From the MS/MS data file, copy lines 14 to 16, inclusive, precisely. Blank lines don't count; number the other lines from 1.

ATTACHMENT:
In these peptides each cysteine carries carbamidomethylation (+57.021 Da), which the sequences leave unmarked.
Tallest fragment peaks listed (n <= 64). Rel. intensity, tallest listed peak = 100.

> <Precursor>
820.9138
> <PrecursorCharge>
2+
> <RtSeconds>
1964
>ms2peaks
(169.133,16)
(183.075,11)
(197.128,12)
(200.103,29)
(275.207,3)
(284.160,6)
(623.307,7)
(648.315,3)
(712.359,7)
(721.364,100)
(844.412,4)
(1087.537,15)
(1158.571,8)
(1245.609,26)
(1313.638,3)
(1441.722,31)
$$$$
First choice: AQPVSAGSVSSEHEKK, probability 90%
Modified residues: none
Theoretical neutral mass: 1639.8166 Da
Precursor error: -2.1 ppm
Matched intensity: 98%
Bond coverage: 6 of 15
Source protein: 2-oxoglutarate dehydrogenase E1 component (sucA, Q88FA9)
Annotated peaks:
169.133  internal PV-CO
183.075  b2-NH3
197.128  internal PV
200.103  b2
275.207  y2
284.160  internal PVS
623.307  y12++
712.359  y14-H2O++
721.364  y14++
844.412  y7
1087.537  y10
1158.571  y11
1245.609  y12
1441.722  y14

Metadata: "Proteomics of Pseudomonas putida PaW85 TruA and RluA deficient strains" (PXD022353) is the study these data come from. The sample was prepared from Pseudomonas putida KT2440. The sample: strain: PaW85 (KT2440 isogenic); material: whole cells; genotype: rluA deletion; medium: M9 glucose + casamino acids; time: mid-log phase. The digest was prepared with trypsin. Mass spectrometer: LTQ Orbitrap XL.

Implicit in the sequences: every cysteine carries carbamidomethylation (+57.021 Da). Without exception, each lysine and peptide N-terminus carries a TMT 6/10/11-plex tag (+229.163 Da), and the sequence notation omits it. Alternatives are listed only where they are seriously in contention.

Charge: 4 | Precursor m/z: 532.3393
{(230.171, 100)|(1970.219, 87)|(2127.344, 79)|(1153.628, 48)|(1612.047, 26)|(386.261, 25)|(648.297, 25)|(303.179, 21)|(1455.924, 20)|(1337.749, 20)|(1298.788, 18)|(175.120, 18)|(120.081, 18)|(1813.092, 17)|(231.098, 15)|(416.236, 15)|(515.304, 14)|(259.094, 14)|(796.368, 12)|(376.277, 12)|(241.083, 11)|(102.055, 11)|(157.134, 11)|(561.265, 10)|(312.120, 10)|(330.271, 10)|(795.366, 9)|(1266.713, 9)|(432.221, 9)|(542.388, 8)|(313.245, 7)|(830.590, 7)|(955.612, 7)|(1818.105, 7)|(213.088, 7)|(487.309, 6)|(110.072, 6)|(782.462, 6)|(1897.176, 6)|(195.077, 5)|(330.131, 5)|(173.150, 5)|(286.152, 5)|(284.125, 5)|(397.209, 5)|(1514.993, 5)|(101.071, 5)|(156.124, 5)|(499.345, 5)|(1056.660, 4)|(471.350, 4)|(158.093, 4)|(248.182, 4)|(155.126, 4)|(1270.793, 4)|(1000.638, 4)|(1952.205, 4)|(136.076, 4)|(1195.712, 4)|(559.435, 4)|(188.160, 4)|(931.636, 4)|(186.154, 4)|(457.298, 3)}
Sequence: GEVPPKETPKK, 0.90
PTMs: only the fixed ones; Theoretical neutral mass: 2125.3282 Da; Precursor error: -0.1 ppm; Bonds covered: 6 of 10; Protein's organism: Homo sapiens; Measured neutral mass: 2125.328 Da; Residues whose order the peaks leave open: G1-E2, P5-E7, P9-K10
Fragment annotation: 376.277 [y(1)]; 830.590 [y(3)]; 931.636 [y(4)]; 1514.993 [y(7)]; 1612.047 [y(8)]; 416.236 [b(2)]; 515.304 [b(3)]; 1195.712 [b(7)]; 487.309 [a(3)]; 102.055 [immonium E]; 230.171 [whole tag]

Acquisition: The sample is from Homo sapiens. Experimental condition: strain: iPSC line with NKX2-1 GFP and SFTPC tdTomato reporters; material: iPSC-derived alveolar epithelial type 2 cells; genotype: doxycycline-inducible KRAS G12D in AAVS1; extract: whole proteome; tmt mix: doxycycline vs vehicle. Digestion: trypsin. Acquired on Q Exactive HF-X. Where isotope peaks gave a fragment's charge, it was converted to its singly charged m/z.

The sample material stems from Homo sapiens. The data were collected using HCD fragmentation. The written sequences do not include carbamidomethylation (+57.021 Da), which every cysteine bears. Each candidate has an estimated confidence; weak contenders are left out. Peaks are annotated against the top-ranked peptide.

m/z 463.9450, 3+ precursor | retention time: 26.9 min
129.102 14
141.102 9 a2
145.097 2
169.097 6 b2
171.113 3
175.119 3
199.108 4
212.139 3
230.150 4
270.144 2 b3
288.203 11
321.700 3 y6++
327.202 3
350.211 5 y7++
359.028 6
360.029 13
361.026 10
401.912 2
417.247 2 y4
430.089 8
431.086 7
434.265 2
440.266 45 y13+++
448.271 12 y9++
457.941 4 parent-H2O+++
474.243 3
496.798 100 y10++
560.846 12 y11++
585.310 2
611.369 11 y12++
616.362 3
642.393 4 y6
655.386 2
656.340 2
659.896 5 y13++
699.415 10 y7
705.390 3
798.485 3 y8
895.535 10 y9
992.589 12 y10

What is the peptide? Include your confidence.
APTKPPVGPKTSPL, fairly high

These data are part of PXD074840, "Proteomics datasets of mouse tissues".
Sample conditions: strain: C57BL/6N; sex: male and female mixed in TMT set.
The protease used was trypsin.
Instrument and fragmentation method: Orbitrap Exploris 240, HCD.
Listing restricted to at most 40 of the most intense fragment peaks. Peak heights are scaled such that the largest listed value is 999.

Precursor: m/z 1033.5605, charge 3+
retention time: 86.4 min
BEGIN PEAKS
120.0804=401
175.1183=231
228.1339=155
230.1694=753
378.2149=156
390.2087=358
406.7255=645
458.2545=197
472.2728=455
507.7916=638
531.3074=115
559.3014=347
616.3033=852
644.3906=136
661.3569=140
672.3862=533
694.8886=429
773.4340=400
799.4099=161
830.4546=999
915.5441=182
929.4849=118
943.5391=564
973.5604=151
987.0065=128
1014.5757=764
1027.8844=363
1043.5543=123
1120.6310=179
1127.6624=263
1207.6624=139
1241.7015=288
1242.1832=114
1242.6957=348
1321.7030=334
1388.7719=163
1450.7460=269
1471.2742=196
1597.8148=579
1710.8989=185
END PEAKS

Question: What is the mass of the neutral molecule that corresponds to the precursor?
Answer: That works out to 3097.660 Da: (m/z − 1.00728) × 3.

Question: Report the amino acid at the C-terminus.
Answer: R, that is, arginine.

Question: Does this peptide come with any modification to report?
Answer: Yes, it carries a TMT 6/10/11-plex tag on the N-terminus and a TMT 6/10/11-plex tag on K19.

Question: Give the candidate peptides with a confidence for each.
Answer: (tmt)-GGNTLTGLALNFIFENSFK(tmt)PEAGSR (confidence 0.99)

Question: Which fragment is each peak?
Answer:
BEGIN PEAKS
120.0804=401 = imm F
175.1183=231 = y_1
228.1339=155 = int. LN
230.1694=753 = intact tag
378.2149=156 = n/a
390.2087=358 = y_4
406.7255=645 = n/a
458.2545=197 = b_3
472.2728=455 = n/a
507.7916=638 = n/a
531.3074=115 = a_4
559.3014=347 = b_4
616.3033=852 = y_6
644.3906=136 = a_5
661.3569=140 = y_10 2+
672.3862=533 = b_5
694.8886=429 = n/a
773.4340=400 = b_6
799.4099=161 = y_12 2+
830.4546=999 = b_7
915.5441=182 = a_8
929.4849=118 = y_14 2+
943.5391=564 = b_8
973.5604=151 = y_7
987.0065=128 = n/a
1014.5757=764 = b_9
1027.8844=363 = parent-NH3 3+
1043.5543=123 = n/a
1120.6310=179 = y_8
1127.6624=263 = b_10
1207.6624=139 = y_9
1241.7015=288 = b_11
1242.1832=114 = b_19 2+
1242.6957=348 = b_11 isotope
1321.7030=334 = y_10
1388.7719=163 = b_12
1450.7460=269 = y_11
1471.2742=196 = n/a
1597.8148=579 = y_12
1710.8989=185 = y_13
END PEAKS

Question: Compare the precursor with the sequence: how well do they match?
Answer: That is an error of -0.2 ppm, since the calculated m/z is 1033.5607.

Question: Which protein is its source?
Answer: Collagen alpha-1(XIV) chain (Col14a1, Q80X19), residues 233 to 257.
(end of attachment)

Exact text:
(275.207,3)
(284.160,6)
(623.307,7)